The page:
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My Involvement with this 1929 Ford Model A

Note: Each photo below can be clicked for a larger view


Dan, my shop landlord and the gentleman helping me build my Sprite, or maybe I should say I am helping him, has a brother named Dick with whom we share shop space. Dick's car is a 1929 Ford Model A Tudor sedan. The car was a beautifully restored show car until it became trapped in a garage fire. The car did not actually burn but was significantly damaged by the extreme heat. It has set in the shop for a few years, partially disassembled, awaiting restoration. Maybe Dick saw the progress we are making on the Sprite or maybe not. Anyway, he decided to take on the restoration. Dan and I will be helping. Here we have the entire body and all its related bits loaded on my trailer to be taken to the media blaster before we start. That's Dan's MGB visible in the third photo.

Body in trailer Body in trailer Body in trailer

Cowl as found Brace still installed Well we got it back from the blaster in just a couple of days. It looks like we should have told them to also remove all the filler material. All but the thinnest edges remain and the metal is rusting a little under most of it. We have been D/A sanding all the removable parts for a few days and still have more to do. So far the only significant rust we have found is at the bottom on the cowl. There are structural supports inside that made two panels close enough together to trap debris and moisture. We have panels ordered to replace them. We will see how they fit; internet reviews have not been entirely good so far. In the worst case, I will just patch in the rusty section. The left photo, upside down, shows the cowl as it was returned from the blaster except the rivets have already been removed from the flange on the top (bottom actually). The rust is obvious. The right photo gives a better view of the structural brace that probably caused the rust. The following photos show the brace after it was removed and a couple of views of the resulting rust.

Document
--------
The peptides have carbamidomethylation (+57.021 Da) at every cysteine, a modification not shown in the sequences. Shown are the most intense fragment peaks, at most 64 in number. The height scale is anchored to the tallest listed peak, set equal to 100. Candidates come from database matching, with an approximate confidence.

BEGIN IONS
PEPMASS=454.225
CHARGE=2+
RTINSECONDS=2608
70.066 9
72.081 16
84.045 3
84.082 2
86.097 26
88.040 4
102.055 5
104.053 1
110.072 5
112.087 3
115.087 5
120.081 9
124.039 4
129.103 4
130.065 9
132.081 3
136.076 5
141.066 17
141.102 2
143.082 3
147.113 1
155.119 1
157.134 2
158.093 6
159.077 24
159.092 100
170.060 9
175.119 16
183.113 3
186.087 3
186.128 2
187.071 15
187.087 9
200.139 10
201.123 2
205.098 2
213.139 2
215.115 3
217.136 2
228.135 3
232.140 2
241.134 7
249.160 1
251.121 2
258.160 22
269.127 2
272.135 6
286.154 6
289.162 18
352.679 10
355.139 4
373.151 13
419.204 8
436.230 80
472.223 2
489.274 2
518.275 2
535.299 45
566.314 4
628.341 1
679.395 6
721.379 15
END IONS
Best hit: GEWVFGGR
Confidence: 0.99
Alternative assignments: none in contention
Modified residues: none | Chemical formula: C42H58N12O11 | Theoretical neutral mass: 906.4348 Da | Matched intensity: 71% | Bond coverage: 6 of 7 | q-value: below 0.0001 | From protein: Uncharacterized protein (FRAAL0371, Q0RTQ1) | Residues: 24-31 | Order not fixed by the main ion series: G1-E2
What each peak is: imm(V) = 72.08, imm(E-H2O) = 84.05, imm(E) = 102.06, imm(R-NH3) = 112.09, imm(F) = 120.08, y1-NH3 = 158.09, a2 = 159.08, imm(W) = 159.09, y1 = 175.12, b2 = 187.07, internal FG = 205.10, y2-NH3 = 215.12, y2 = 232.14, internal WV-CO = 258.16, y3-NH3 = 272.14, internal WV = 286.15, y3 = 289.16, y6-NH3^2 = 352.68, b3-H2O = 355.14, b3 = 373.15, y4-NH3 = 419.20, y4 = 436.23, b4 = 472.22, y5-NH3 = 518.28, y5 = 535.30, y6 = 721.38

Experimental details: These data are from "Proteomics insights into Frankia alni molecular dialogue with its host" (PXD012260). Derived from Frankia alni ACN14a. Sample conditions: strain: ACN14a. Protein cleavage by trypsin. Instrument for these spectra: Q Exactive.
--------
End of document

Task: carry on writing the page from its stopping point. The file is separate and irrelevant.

Brace Rust Rust

We are using epoxy primer from Southern Polyurethanes. This was recommended by my favorite paint supplier, LM Auto Color, as a supplier who specializes in restoration work more that production body shops. It is late August and early September and we have been hit by 90 plus degrees every day. We need to get the metal in primer as soon as possible so I called the manufacturer this morning to ask about advised maximum temperature and humidity. The answer was "No maximum, 100 degrees and raining is fine." I think I'm liking this company a lot.

Oops, it looks like I just found more major rust. The first photo is of the floor board and platform for the rear seat. Notice the significant rust in the floor section. I understand a bottle of muriatic acid was spilled in that area and this is the result. The second photo shows the same panel from the bottom. Several rust-through pin holes are visible just below the large "dimple" in the center. This is much too thin to weld from the bottom and access from the top for patching would be very difficult. Since this area is under the seat and not visible, I think some PC-7 epoxy is the ideal fix to eliminate any possibility of water intrusion. The third photo shows what we have sanded and ready for primer now. When spread out, or hopefully hung up, that is probably enough to fill our makeshift spray booth so probably time for primer soon now.

Seat base bottom Seat base top Sanded parts

Well, we finally got all the pieces except for the main body and doors sanded and ready for primer. This did include some metal straightening and some welding. So here they are, all 20 pieces. Some hanging and some laying. Hanging parts this way is not necessarily ideal but it does allow for access to all sides during one session. The down-side is they want to move when hit by the air from the paint gun and they have a tendency to spin and touch one-another. Also, getting to the lower parts of some pieces, like those huge front fenders, can be quite challenging. All things considered, I would still probably do it the same way next time.

In primer In primer In primer

Another thing to really like about Southern Polyurethanes epoxy primer is it allows for up to 7 days to apply top coating before you have to sand and recoat it. We decided to go ahead and paint the back side of all the black parts to avoid having to sand later. There is still some finish body work on their outsides so that could not be painted yet. Here they are, not quite perfect but they are shiny. The undersides of the fenders show a little pitting, from rust I assume, that we elected to leave. The other pieces are pretty good.